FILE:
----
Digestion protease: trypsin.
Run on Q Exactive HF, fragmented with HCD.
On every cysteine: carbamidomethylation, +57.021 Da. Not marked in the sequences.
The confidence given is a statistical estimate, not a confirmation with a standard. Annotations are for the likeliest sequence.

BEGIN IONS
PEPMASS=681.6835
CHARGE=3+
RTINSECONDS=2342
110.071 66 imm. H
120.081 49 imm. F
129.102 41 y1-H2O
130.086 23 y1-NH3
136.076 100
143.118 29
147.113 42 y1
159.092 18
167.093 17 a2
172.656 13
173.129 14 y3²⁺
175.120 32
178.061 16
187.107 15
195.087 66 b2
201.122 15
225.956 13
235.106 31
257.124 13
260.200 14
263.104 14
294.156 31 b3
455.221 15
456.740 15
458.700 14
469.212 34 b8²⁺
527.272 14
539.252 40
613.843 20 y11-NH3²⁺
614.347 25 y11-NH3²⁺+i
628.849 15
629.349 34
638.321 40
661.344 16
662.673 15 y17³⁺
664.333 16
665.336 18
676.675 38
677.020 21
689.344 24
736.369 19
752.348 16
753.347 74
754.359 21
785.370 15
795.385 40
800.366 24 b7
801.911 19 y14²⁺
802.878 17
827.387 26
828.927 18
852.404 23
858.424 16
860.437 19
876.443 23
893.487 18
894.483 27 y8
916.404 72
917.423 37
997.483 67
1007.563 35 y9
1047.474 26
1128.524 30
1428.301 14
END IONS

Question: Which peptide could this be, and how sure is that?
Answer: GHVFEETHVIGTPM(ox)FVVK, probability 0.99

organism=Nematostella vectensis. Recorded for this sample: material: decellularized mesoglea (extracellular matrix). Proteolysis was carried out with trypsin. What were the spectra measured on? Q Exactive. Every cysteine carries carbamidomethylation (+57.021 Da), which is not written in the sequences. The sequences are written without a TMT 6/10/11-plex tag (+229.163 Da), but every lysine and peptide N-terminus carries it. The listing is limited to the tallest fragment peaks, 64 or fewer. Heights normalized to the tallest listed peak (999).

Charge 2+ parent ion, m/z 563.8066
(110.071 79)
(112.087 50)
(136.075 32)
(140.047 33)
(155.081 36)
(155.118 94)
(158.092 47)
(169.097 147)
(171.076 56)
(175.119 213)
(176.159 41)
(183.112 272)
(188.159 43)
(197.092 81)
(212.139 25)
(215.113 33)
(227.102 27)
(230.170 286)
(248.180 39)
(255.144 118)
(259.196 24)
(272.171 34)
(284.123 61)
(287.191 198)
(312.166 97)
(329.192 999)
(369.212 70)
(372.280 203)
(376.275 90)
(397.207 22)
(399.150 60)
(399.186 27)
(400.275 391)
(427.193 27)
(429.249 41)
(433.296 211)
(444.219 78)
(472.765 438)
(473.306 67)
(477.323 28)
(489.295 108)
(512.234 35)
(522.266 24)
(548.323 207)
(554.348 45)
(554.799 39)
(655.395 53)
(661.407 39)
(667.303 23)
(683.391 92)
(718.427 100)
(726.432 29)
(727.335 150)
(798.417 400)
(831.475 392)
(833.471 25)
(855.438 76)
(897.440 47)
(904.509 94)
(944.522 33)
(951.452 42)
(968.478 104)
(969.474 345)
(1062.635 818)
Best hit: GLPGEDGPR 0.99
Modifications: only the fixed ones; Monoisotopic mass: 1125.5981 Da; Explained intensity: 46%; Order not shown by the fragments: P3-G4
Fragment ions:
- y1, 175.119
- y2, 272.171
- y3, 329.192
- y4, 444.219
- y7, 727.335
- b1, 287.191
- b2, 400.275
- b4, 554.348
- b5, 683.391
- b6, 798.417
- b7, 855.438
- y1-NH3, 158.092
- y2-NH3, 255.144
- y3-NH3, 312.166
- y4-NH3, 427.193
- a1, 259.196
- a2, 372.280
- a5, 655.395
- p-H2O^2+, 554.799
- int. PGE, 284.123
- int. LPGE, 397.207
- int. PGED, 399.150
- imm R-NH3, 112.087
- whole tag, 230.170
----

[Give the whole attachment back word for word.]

Digestion protease: trypsin.
Run on Q Exactive HF, fragmented with HCD.
On every cysteine: carbamidomethylation, +57.021 Da. Not marked in the sequences.
The confidence given is a statistical estimate, not a confirmation with a standard. Annotations are for the likeliest sequence.

BEGIN IONS
PEPMASS=681.6835
CHARGE=3+
RTINSECONDS=2342
110.071 66 imm. H
120.081 49 imm. F
129.102 41 y1-H2O
130.086 23 y1-NH3
136.076 100
143.118 29
147.113 42 y1
159.092 18
167.093 17 a2
172.656 13
173.129 14 y3²⁺
175.120 32
178.061 16
187.107 15
195.087 66 b2
201.122 15
225.956 13
235.106 31
257.124 13
260.200 14
263.104 14
294.156 31 b3
455.221 15
456.740 15
458.700 14
469.212 34 b8²⁺
527.272 14
539.252 40
613.843 20 y11-NH3²⁺
614.347 25 y11-NH3²⁺+i
628.849 15
629.349 34
638.321 40
661.344 16
662.673 15 y17³⁺
664.333 16
665.336 18
676.675 38
677.020 21
689.344 24
736.369 19
752.348 16
753.347 74
754.359 21
785.370 15
795.385 40
800.366 24 b7
801.911 19 y14²⁺
802.878 17
827.387 26
828.927 18
852.404 23
858.424 16
860.437 19
876.443 23
893.487 18
894.483 27 y8
916.404 72
917.423 37
997.483 67
1007.563 35 y9
1047.474 26
1128.524 30
1428.301 14
END IONS

Question: Which peptide could this be, and how sure is that?
Answer: GHVFEETHVIGTPM(ox)FVVK, probability 0.99

organism=Nematostella vectensis. Recorded for this sample: material: decellularized mesoglea (extracellular matrix). Proteolysis was carried out with trypsin. What were the spectra measured on? Q Exactive. Every cysteine carries carbamidomethylation (+57.021 Da), which is not written in the sequences. The sequences are written without a TMT 6/10/11-plex tag (+229.163 Da), but every lysine and peptide N-terminus carries it. The listing is limited to the tallest fragment peaks, 64 or fewer. Heights normalized to the tallest listed peak (999).

Charge 2+ parent ion, m/z 563.8066
(110.071 79)
(112.087 50)
(136.075 32)
(140.047 33)
(155.081 36)
(155.118 94)
(158.092 47)
(169.097 147)
(171.076 56)
(175.119 213)
(176.159 41)
(183.112 272)
(188.159 43)
(197.092 81)
(212.139 25)
(215.113 33)
(227.102 27)
(230.170 286)
(248.180 39)
(255.144 118)
(259.196 24)
(272.171 34)
(284.123 61)
(287.191 198)
(312.166 97)
(329.192 999)
(369.212 70)
(372.280 203)
(376.275 90)
(397.207 22)
(399.150 60)
(399.186 27)
(400.275 391)
(427.193 27)
(429.249 41)
(433.296 211)
(444.219 78)
(472.765 438)
(473.306 67)
(477.323 28)
(489.295 108)
(512.234 35)
(522.266 24)
(548.323 207)
(554.348 45)
(554.799 39)
(655.395 53)
(661.407 39)
(667.303 23)
(683.391 92)
(718.427 100)
(726.432 29)
(727.335 150)
(798.417 400)
(831.475 392)
(833.471 25)
(855.438 76)
(897.440 47)
(904.509 94)
(944.522 33)
(951.452 42)
(968.478 104)
(969.474 345)
(1062.635 818)
Best hit: GLPGEDGPR 0.99
Modifications: only the fixed ones; Monoisotopic mass: 1125.5981 Da; Explained intensity: 46%; Order not shown by the fragments: P3-G4
Fragment ions:
- y1, 175.119
- y2, 272.171
- y3, 329.192
- y4, 444.219
- y7, 727.335
- b1, 287.191
- b2, 400.275
- b4, 554.348
- b5, 683.391
- b6, 798.417
- b7, 855.438
- y1-NH3, 158.092
- y2-NH3, 255.144
- y3-NH3, 312.166
- y4-NH3, 427.193
- a1, 259.196
- a2, 372.280
- a5, 655.395
- p-H2O^2+, 554.799
- int. PGE, 284.123
- int. LPGE, 397.207
- int. PGED, 399.150
- imm R-NH3, 112.087
- whole tag, 230.170